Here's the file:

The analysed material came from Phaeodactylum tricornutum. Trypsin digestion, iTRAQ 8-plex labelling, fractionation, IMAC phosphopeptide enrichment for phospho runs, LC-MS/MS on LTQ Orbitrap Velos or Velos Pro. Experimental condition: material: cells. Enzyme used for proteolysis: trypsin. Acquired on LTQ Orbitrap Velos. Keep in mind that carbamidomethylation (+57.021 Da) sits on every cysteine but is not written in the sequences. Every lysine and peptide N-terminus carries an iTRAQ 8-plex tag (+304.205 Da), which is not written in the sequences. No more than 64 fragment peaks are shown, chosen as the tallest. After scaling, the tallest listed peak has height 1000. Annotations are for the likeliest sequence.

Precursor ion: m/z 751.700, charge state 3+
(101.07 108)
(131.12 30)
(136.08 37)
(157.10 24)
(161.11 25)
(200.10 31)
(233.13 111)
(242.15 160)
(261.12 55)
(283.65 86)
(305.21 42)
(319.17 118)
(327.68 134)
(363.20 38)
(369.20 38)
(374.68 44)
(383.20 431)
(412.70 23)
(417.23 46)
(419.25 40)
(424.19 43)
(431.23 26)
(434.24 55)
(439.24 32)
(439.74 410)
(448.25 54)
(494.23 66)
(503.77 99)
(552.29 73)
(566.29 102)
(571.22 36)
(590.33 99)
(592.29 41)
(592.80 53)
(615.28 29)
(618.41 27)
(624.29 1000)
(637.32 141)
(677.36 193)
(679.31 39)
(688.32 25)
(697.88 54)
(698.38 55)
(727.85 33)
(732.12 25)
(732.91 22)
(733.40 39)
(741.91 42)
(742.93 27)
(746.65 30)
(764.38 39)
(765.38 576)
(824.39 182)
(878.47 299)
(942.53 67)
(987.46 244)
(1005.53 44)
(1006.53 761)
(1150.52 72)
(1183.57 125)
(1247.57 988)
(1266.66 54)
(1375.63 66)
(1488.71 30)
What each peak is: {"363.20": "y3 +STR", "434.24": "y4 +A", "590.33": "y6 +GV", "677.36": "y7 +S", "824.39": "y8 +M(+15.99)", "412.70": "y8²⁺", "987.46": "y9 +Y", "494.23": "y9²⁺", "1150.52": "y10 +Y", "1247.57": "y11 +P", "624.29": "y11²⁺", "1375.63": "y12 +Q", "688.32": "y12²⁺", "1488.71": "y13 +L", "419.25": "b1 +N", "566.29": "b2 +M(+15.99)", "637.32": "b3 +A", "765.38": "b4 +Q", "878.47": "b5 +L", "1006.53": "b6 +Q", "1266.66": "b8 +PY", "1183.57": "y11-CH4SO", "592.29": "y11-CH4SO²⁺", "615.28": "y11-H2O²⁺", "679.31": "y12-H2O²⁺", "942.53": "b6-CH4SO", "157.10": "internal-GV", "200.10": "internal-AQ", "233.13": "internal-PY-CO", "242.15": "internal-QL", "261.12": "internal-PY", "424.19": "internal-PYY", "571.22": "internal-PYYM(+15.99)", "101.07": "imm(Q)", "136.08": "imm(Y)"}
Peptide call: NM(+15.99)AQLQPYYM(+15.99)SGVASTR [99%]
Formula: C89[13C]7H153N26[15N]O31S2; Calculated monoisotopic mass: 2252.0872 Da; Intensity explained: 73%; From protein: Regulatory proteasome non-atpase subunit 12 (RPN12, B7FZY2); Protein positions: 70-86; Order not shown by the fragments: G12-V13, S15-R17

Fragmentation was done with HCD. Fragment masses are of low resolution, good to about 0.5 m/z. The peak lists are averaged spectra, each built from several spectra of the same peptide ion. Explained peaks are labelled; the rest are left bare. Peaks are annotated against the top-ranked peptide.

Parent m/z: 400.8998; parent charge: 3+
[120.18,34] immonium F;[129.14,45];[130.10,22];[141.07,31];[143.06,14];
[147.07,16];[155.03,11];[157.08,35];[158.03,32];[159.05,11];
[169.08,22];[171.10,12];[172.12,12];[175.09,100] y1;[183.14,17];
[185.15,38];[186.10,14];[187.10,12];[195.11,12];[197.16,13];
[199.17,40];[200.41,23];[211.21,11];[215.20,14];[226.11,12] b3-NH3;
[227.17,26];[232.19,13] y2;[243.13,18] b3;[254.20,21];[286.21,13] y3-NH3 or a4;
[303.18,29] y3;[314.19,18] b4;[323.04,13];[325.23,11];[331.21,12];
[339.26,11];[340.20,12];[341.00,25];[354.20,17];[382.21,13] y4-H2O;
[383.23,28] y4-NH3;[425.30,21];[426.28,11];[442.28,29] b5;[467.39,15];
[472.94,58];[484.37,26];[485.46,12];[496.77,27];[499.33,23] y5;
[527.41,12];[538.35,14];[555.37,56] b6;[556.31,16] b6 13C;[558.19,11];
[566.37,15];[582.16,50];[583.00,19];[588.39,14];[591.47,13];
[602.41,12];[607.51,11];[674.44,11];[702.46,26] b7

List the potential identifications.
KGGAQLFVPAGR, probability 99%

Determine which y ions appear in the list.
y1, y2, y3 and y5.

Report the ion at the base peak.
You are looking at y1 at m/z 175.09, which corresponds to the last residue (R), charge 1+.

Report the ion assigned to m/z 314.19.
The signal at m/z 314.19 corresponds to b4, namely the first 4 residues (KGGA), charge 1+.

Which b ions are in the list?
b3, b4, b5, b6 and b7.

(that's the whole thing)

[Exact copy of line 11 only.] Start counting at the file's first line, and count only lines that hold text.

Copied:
(261.12 55)